Therapy is a suggested option for victims who do speak out. Although therapy is one that can be a helpful outlet for victims of abuse, finding a therapist that fits your needs is important in the process of healing.

“I highly recommend therapy and it’s been wonderful and another thing I would encourage people is if you are seeking therapy, that often times the first therapist that you try to talk to might not be the right fit,” Lauzon said. “So it’s important to find somebody that you really trust so don’t be discouraged if a first attempt at therapy doesn’t work, because most people I’ve talked to that are survivors of abuse and, at this point, I’ve talked to over a hundred, the ones that are living the healthiest lives have found a therapist that has really worked wonders for them.”

Not only is there help offered at the school from counselors, teachers and social workers, but there are also websites and hotlines outside of school offered to victims of abuse.

“I think it’s important for them to speak out because if anything they’re probably going to see that it’s not something that you can not address,” said McGuire. “Whether it be years down the road, and they shouldn’t feel guilty that they’re feeling the way that they are, especially that this is probably pushing buttons for them, because a lot of times a victim thinks that this only happens to them, you know, ‘nobody can understand how I feel,’ but that’s not true.”

Speaking out immediately is the most important factor to recovery for victims. Time is crucial, and the sooner you speak out, the sooner the healing process can begin.

So where does this process start? According to, Southern Maine’s Sexual Abuse Response service website, approximately 44% of rape occurs to teens under the age of 18. This means that teenagers, middle schoolers, and children alike are experiencing rape in America with each passing day.

Many programs, such as the “safe touch” program, have been installed in schools in order to teach students about sexual abuse safety. This is just another step to preventing victimization in students, McGuire believes.

“I think that we can have it worked in all the schools, I mean the earlier that the kids get this information out the better. I think we should offer more programs, “safe touch,” and what have you, especially for our really vulnerable population like special ed, because they might be in a 15 or 16 year old body but they might have a mind of a 7 or 8 year old,” said McGuire. “But I think in the elementary level, I think that we need to have programs because it’s not going away and the trauma is so bad, that it’s a difficult subject for parents to talk about, safe touch, but it really is something that I think that we need to look at and what more can we do for our kids in the younger grades. With something age appropriate kind of education, much like we have education about, you know, health education.”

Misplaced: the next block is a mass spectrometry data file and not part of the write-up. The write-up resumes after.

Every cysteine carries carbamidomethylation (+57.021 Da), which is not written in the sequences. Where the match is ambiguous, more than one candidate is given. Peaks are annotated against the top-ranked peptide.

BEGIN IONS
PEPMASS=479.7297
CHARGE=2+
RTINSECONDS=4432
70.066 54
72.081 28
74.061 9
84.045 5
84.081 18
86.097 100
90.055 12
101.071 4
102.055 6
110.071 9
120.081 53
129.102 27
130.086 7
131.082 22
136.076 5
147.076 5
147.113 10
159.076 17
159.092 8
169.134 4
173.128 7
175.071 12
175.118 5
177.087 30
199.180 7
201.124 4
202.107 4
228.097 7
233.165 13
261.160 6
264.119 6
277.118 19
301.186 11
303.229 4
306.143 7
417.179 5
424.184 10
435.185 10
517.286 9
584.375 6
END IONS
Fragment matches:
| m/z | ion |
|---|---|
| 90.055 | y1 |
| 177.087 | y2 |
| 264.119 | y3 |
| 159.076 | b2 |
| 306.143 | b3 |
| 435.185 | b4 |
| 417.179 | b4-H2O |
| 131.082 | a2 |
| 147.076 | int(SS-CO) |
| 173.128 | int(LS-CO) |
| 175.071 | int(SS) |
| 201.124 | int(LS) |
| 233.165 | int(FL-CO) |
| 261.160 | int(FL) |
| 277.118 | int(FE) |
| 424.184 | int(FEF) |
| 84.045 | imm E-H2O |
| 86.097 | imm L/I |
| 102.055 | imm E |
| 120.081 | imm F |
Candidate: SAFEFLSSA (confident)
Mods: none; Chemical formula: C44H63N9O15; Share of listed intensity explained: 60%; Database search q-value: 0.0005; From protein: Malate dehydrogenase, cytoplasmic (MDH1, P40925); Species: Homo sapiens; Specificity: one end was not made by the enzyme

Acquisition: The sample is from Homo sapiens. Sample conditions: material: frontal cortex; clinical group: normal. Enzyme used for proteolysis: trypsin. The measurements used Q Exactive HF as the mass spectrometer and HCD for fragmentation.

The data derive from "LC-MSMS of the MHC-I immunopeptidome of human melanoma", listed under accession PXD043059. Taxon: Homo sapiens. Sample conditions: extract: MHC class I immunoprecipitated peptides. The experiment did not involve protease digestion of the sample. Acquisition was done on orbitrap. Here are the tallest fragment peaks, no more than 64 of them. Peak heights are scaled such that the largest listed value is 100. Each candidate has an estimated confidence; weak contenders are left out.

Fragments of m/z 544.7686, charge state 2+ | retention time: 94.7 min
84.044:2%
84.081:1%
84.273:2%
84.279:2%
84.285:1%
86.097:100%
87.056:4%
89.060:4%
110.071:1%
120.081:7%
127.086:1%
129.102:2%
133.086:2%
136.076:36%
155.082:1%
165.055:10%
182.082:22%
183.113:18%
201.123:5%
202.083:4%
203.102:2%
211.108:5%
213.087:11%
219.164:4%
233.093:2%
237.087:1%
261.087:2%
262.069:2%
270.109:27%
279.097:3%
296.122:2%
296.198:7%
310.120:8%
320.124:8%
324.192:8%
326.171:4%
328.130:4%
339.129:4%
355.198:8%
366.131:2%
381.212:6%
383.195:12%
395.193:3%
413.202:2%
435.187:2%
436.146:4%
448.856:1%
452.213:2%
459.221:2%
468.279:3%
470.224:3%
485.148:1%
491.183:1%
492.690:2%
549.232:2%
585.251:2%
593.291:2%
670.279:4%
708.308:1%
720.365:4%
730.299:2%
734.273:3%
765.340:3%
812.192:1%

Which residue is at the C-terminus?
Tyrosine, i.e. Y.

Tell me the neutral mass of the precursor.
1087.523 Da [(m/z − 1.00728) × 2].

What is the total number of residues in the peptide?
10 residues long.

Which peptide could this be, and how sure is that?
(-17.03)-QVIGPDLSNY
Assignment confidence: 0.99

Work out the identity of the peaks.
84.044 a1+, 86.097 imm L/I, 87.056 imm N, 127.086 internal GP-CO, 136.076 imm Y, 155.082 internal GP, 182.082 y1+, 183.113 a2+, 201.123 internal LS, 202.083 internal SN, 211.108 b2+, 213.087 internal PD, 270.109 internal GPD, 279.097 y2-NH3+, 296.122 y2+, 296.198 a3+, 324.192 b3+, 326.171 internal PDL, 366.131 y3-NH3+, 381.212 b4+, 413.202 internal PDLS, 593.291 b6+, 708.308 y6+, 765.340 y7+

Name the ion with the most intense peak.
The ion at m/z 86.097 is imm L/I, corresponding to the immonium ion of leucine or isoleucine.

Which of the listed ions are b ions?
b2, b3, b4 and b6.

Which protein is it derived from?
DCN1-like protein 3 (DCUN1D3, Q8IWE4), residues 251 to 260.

Lauzon agrees, hoping that more programs will be installed in younger grades as well as more speakers invited in order to share their stories.

“I think the biggest thing is, and I don’t know the appropriate age, but it might actually need to start at middle school level, but I think that we need to find ways to speak more openly about sexual abuse, and that it’s real, and that it happens, and that it happens to men, and it happens to women, and in this case boys and girls, and that it happens to girls by women, and girls by men, and men by women…like it happens. It happens within families,” said Lauzon. “For instance, I think having someone like myself or other people who have spoken out talk to all the students could go a long way, or having some of the local groups that specialize in this come in and talk to all the students could go a long way.”

In hopes of starting in Biddeford and raising awareness throughout all of Maine and even the country, Lauzon refuses to stay silent.

“I will say at this point like, and it goes to the point of how I hid it, I would say very comfortable that I think it’s actually statistically impossible that anybody doesn’t have at least one person that they know who’s been sexully abused, whether they know it or not, male or female. And we need to change that, we need to make sure that A) that’s not the case and B) that people feel comfortable talking,” said Lauzon. “And it’s just critically important to me that we do that and it starts in Biddeford, but then I think it will be an effort across Maine and then I think it will be an effort nationally. And that’s just really important to me.”

For more advice and information on sexual abuse, visit: